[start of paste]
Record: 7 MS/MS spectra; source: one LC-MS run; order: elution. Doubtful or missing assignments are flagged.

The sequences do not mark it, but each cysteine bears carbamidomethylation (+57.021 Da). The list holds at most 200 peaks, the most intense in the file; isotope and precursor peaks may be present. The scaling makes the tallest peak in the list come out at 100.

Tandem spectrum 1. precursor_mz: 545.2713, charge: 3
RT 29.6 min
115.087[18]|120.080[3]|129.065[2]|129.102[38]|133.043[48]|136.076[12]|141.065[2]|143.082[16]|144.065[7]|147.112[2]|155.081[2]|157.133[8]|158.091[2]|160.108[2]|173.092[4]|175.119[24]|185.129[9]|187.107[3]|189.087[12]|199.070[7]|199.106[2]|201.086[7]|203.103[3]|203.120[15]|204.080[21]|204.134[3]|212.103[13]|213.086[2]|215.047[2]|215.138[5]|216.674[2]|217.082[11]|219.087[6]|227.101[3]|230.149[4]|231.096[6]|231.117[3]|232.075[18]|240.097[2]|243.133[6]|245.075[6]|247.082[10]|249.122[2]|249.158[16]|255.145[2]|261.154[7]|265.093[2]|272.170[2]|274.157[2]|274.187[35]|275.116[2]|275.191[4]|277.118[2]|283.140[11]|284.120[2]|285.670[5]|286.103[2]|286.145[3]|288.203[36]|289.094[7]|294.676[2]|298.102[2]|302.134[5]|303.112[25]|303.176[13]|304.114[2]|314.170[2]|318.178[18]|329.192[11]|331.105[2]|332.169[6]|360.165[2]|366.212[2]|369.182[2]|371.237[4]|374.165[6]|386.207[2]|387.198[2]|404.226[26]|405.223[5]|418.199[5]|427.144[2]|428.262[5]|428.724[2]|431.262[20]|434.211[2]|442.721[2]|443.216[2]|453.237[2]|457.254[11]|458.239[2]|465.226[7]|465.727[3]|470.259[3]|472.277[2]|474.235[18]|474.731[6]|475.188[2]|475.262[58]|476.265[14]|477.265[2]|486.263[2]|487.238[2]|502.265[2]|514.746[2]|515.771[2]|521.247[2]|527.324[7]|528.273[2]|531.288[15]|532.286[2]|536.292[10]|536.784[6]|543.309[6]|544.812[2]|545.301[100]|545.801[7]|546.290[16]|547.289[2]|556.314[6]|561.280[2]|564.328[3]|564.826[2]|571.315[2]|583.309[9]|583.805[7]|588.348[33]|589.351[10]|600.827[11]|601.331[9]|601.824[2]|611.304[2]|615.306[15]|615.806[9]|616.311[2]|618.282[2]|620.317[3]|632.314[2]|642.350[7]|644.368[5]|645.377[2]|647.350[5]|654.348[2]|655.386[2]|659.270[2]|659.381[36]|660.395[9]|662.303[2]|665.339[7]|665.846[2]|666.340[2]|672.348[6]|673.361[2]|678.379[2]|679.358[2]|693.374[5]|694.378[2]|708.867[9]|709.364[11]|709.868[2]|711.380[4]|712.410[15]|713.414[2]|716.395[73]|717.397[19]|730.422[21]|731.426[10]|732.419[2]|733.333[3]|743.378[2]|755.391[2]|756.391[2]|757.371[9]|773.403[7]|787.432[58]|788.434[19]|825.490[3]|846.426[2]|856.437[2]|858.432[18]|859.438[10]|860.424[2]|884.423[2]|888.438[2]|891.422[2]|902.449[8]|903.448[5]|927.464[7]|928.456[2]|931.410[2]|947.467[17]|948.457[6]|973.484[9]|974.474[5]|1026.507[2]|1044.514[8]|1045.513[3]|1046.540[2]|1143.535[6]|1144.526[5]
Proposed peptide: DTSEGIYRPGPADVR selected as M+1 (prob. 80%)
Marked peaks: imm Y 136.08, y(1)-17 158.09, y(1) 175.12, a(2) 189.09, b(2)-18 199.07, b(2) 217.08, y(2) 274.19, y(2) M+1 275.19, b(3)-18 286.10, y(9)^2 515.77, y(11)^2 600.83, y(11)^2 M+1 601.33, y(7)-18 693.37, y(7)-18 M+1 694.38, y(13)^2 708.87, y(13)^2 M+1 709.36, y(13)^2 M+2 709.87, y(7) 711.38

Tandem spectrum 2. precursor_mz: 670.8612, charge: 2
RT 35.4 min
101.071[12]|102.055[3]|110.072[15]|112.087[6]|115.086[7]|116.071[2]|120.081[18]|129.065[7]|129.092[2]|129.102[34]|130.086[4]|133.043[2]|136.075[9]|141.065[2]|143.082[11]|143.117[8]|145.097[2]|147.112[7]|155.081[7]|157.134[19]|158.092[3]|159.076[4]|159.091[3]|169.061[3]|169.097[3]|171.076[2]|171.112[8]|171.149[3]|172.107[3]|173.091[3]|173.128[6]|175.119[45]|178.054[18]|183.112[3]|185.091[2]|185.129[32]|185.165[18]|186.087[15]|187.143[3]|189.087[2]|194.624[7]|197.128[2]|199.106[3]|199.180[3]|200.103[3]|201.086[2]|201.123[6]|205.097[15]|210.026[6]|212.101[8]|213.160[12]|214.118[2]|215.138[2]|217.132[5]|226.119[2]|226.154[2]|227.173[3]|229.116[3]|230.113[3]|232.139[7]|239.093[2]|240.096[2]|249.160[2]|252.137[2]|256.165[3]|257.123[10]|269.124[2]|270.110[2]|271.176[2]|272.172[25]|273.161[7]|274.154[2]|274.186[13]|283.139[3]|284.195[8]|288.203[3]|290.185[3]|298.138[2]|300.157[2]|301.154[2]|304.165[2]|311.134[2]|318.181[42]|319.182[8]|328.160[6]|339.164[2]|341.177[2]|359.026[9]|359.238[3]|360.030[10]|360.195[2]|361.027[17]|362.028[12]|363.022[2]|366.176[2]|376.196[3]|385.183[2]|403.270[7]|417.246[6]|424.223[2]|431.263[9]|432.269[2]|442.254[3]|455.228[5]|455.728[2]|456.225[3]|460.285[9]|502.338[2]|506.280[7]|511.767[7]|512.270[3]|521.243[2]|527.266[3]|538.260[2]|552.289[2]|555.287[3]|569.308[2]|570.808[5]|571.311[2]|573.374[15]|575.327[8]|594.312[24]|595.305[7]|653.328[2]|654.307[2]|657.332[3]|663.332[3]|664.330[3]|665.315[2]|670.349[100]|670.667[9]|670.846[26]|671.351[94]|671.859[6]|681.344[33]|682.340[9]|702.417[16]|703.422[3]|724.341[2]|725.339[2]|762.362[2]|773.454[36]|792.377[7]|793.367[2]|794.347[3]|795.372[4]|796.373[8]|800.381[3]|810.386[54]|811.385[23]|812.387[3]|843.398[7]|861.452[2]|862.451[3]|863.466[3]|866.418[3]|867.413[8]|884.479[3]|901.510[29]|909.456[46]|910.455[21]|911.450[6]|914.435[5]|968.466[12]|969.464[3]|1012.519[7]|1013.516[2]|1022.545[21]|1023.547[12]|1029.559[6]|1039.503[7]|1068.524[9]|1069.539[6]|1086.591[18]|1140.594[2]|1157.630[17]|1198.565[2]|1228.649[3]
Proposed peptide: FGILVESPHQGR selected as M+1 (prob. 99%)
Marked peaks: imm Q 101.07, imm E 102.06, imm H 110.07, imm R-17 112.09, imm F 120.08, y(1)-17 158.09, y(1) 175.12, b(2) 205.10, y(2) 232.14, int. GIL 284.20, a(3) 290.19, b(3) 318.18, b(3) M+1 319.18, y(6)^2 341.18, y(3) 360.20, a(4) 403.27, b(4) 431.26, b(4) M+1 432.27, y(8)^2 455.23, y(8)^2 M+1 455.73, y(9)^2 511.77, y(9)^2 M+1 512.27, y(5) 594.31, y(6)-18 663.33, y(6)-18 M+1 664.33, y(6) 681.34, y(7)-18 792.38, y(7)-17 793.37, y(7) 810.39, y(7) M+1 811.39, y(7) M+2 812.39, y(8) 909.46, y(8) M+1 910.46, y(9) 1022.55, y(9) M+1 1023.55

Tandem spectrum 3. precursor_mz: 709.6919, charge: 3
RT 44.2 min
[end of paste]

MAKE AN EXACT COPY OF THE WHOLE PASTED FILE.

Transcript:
Record: 7 MS/MS spectra; source: one LC-MS run; order: elution. Doubtful or missing assignments are flagged.

The sequences do not mark it, but each cysteine bears carbamidomethylation (+57.021 Da). The list holds at most 200 peaks, the most intense in the file; isotope and precursor peaks may be present. The scaling makes the tallest peak in the list come out at 100.

Tandem spectrum 1. precursor_mz: 545.2713, charge: 3
RT 29.6 min
115.087[18]|120.080[3]|129.065[2]|129.102[38]|133.043[48]|136.076[12]|141.065[2]|143.082[16]|144.065[7]|147.112[2]|155.081[2]|157.133[8]|158.091[2]|160.108[2]|173.092[4]|175.119[24]|185.129[9]|187.107[3]|189.087[12]|199.070[7]|199.106[2]|201.086[7]|203.103[3]|203.120[15]|204.080[21]|204.134[3]|212.103[13]|213.086[2]|215.047[2]|215.138[5]|216.674[2]|217.082[11]|219.087[6]|227.101[3]|230.149[4]|231.096[6]|231.117[3]|232.075[18]|240.097[2]|243.133[6]|245.075[6]|247.082[10]|249.122[2]|249.158[16]|255.145[2]|261.154[7]|265.093[2]|272.170[2]|274.157[2]|274.187[35]|275.116[2]|275.191[4]|277.118[2]|283.140[11]|284.120[2]|285.670[5]|286.103[2]|286.145[3]|288.203[36]|289.094[7]|294.676[2]|298.102[2]|302.134[5]|303.112[25]|303.176[13]|304.114[2]|314.170[2]|318.178[18]|329.192[11]|331.105[2]|332.169[6]|360.165[2]|366.212[2]|369.182[2]|371.237[4]|374.165[6]|386.207[2]|387.198[2]|404.226[26]|405.223[5]|418.199[5]|427.144[2]|428.262[5]|428.724[2]|431.262[20]|434.211[2]|442.721[2]|443.216[2]|453.237[2]|457.254[11]|458.239[2]|465.226[7]|465.727[3]|470.259[3]|472.277[2]|474.235[18]|474.731[6]|475.188[2]|475.262[58]|476.265[14]|477.265[2]|486.263[2]|487.238[2]|502.265[2]|514.746[2]|515.771[2]|521.247[2]|527.324[7]|528.273[2]|531.288[15]|532.286[2]|536.292[10]|536.784[6]|543.309[6]|544.812[2]|545.301[100]|545.801[7]|546.290[16]|547.289[2]|556.314[6]|561.280[2]|564.328[3]|564.826[2]|571.315[2]|583.309[9]|583.805[7]|588.348[33]|589.351[10]|600.827[11]|601.331[9]|601.824[2]|611.304[2]|615.306[15]|615.806[9]|616.311[2]|618.282[2]|620.317[3]|632.314[2]|642.350[7]|644.368[5]|645.377[2]|647.350[5]|654.348[2]|655.386[2]|659.270[2]|659.381[36]|660.395[9]|662.303[2]|665.339[7]|665.846[2]|666.340[2]|672.348[6]|673.361[2]|678.379[2]|679.358[2]|693.374[5]|694.378[2]|708.867[9]|709.364[11]|709.868[2]|711.380[4]|712.410[15]|713.414[2]|716.395[73]|717.397[19]|730.422[21]|731.426[10]|732.419[2]|733.333[3]|743.378[2]|755.391[2]|756.391[2]|757.371[9]|773.403[7]|787.432[58]|788.434[19]|825.490[3]|846.426[2]|856.437[2]|858.432[18]|859.438[10]|860.424[2]|884.423[2]|888.438[2]|891.422[2]|902.449[8]|903.448[5]|927.464[7]|928.456[2]|931.410[2]|947.467[17]|948.457[6]|973.484[9]|974.474[5]|1026.507[2]|1044.514[8]|1045.513[3]|1046.540[2]|1143.535[6]|1144.526[5]
Proposed peptide: DTSEGIYRPGPADVR selected as M+1 (prob. 80%)
Marked peaks: imm Y 136.08, y(1)-17 158.09, y(1) 175.12, a(2) 189.09, b(2)-18 199.07, b(2) 217.08, y(2) 274.19, y(2) M+1 275.19, b(3)-18 286.10, y(9)^2 515.77, y(11)^2 600.83, y(11)^2 M+1 601.33, y(7)-18 693.37, y(7)-18 M+1 694.38, y(13)^2 708.87, y(13)^2 M+1 709.36, y(13)^2 M+2 709.87, y(7) 711.38

Tandem spectrum 2. precursor_mz: 670.8612, charge: 2
RT 35.4 min
101.071[12]|102.055[3]|110.072[15]|112.087[6]|115.086[7]|116.071[2]|120.081[18]|129.065[7]|129.092[2]|129.102[34]|130.086[4]|133.043[2]|136.075[9]|141.065[2]|143.082[11]|143.117[8]|145.097[2]|147.112[7]|155.081[7]|157.134[19]|158.092[3]|159.076[4]|159.091[3]|169.061[3]|169.097[3]|171.076[2]|171.112[8]|171.149[3]|172.107[3]|173.091[3]|173.128[6]|175.119[45]|178.054[18]|183.112[3]|185.091[2]|185.129[32]|185.165[18]|186.087[15]|187.143[3]|189.087[2]|194.624[7]|197.128[2]|199.106[3]|199.180[3]|200.103[3]|201.086[2]|201.123[6]|205.097[15]|210.026[6]|212.101[8]|213.160[12]|214.118[2]|215.138[2]|217.132[5]|226.119[2]|226.154[2]|227.173[3]|229.116[3]|230.113[3]|232.139[7]|239.093[2]|240.096[2]|249.160[2]|252.137[2]|256.165[3]|257.123[10]|269.124[2]|270.110[2]|271.176[2]|272.172[25]|273.161[7]|274.154[2]|274.186[13]|283.139[3]|284.195[8]|288.203[3]|290.185[3]|298.138[2]|300.157[2]|301.154[2]|304.165[2]|311.134[2]|318.181[42]|319.182[8]|328.160[6]|339.164[2]|341.177[2]|359.026[9]|359.238[3]|360.030[10]|360.195[2]|361.027[17]|362.028[12]|363.022[2]|366.176[2]|376.196[3]|385.183[2]|403.270[7]|417.246[6]|424.223[2]|431.263[9]|432.269[2]|442.254[3]|455.228[5]|455.728[2]|456.225[3]|460.285[9]|502.338[2]|506.280[7]|511.767[7]|512.270[3]|521.243[2]|527.266[3]|538.260[2]|552.289[2]|555.287[3]|569.308[2]|570.808[5]|571.311[2]|573.374[15]|575.327[8]|594.312[24]|595.305[7]|653.328[2]|654.307[2]|657.332[3]|663.332[3]|664.330[3]|665.315[2]|670.349[100]|670.667[9]|670.846[26]|671.351[94]|671.859[6]|681.344[33]|682.340[9]|702.417[16]|703.422[3]|724.341[2]|725.339[2]|762.362[2]|773.454[36]|792.377[7]|793.367[2]|794.347[3]|795.372[4]|796.373[8]|800.381[3]|810.386[54]|811.385[23]|812.387[3]|843.398[7]|861.452[2]|862.451[3]|863.466[3]|866.418[3]|867.413[8]|884.479[3]|901.510[29]|909.456[46]|910.455[21]|911.450[6]|914.435[5]|968.466[12]|969.464[3]|1012.519[7]|1013.516[2]|1022.545[21]|1023.547[12]|1029.559[6]|1039.503[7]|1068.524[9]|1069.539[6]|1086.591[18]|1140.594[2]|1157.630[17]|1198.565[2]|1228.649[3]
Proposed peptide: FGILVESPHQGR selected as M+1 (prob. 99%)
Marked peaks: imm Q 101.07, imm E 102.06, imm H 110.07, imm R-17 112.09, imm F 120.08, y(1)-17 158.09, y(1) 175.12, b(2) 205.10, y(2) 232.14, int. GIL 284.20, a(3) 290.19, b(3) 318.18, b(3) M+1 319.18, y(6)^2 341.18, y(3) 360.20, a(4) 403.27, b(4) 431.26, b(4) M+1 432.27, y(8)^2 455.23, y(8)^2 M+1 455.73, y(9)^2 511.77, y(9)^2 M+1 512.27, y(5) 594.31, y(6)-18 663.33, y(6)-18 M+1 664.33, y(6) 681.34, y(7)-18 792.38, y(7)-17 793.37, y(7) 810.39, y(7) M+1 811.39, y(7) M+2 812.39, y(8) 909.46, y(8) M+1 910.46, y(9) 1022.55, y(9) M+1 1023.55

Tandem spectrum 3. precursor_mz: 709.6919, charge: 3
RT 44.2 min